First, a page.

Wednesday, May 22, 2013
WotW: 10 Tips for Taking Better Cell Phone Pics
I have a confession to make: I like Instagram. You're probably thinking, "Of course you do. Who doesn't?" The thing is, I didn't think I would. I mean, the very concept is ridiculous: a social media platform where people can post pictures of food, random street signs and selfies (can we all just agree to ban this word and type of photography as a crime against humanity?).
Far and away, most of the pictures are mediocre at best, but every now and then you come across a truly impressive picture and wonder how they were able to take such a cool shot with a camera phone. While it isn't impossible to take great shots with a camera phone, it does take some skill. So, without further ado, here are 10 tips for taking better cell phone pics
1. Know your camera. Before going out to conquer the tough shots, know your camera's features. Know what it does well and what it's not so good at. Learn if you can adjust white balance, exposure, or other settings. The better you know your camera, the better you will be able to put yourself in a position to take a great shot.
2. Lighting is essential. Position yourself in areas where you will get optimum lighting. Don't assume because the light is good to your eyes that it will be good for the camera. A good quick test is to squint your eyes and stare at an object in the distance. If it seems dark or out of focus, it will probably be similar to what your camera will take. While there's not a ton you can about lighting, you can take some test shots before going for the real shot so you know what to adjust. You can often adjust exposure settings or add the flash. A word of caution though: do NOT use flash as a default or your pictures will come out looking weird. Save the flash for when you really need it.
3. Keep your lens clean. It's something you don't think about, but chances are you have fingerprints, dust or other smudges on your lens. A quick wipe-down with a soft cloth before taking a picture can make a world of difference. If you ever let your child use your phone, you can almost guarantee your lens is dirty.
4. Get close to your subject. Camera phones are not very sophisticated and don't have a manual zoom lens, so you will need to get close to the subject to get any sort of good shot. Don't be afraid to move close, even at a public event. If you act courteously and with confidence, you will rarely be questioned as you move to the front. Also, do NOT use the digital zoom feature on your camera. Digital zoom loses clarity, resolution and file size as you zoom in.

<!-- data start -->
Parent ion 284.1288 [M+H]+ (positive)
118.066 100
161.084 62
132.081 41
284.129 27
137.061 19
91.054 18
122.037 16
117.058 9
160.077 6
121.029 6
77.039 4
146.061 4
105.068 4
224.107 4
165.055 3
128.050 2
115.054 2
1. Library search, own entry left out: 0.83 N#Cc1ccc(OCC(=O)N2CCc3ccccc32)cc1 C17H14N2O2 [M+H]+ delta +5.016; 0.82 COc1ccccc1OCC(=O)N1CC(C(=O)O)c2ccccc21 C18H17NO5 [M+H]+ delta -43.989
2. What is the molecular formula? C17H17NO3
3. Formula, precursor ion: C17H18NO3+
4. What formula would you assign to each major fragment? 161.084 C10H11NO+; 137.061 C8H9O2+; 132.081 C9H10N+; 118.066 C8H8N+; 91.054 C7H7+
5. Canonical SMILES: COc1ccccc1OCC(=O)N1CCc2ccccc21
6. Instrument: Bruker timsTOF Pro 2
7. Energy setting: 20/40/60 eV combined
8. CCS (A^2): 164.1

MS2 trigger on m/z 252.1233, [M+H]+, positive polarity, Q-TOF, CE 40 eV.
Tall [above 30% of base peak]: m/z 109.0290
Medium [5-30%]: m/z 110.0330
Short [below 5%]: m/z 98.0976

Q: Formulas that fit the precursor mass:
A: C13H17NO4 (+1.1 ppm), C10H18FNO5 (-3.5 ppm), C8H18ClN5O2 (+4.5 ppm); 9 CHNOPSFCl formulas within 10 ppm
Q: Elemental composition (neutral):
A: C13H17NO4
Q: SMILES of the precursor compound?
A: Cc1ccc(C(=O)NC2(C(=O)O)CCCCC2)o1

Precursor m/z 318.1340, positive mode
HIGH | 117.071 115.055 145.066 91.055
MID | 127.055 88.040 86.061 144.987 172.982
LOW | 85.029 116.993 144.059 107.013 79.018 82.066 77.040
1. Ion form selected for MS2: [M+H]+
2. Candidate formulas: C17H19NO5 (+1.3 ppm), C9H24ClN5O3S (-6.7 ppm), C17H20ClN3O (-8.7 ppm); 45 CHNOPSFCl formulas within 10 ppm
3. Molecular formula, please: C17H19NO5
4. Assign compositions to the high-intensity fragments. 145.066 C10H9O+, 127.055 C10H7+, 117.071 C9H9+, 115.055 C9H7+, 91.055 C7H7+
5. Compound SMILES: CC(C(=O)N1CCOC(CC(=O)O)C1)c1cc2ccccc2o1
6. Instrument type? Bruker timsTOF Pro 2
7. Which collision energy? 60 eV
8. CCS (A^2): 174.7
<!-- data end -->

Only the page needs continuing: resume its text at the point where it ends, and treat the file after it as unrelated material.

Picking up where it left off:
5. Keep the camera steady. So many pictures are ruined by shaking. Some cameras do better with this than others, but there are things you can do. Stand with your legs wide apart for more core balance. Then, there are different ways to hold the camera to gain stability:
- Hold the camera at eye level, with arms out parallel with camera.
- Hold your arms tight to your side and hold camera at mid-chest level, using your chest to balance.
- Sit down and place the camera on your knees as a makeshift tripod.
Along the lines of keeping the camera steady, the longer you take to make the shot, the more tired your arms will get and the greater the chance of a shaky shot.
6. There's no such thing as the perfect shot, but you can get a good frame. Frame your shot first, well in advance of taking the picture you really want, and then fire away. It's a digital camera – you can easily delete the bad pictures, so take a few shots. This is especially important if it's a motion shot.
7. Speaking of motion, cell phone cameras do not handle motion well, but there are things you can do to potentially get a better motion shot. Position yourself ahead of the moving subject as it comes toward you, and angle yourself at a 15 degree angle from moving subject. This helps the camera find an angle to focus on and increases the odds of a clear shot.
8. Be aware of your surroundings. Before taking a shot, take into account the number of people, the background objects and potential distractions. So many good shots are ruined in the end because of extra noise that could have been avoided by taking two steps to the left.
9. Don't take your pictures within an app. While it may seem like a time saver to take the shot within an app like Instagram, resist the urge. Take it with your default camera and then move the picture into the app. The native camera is faster and better. Plus, there aren't the distractions that accompany the app, so instead of worrying about what filter to use, you can focus on getting a good shot.
10. Vary your angles. Try taking a picture at a higher or lower angle than you typically do (which is straight on). This makes for a more intriguing picture and will get your creativity going.
While these tips in and of themselves don't guarantee you a great shot, they are the building blocks of good photography in general. Mastering cell phone pictures takes practice. So go out there, have fun and take some amazing pictures. Just please, no more food.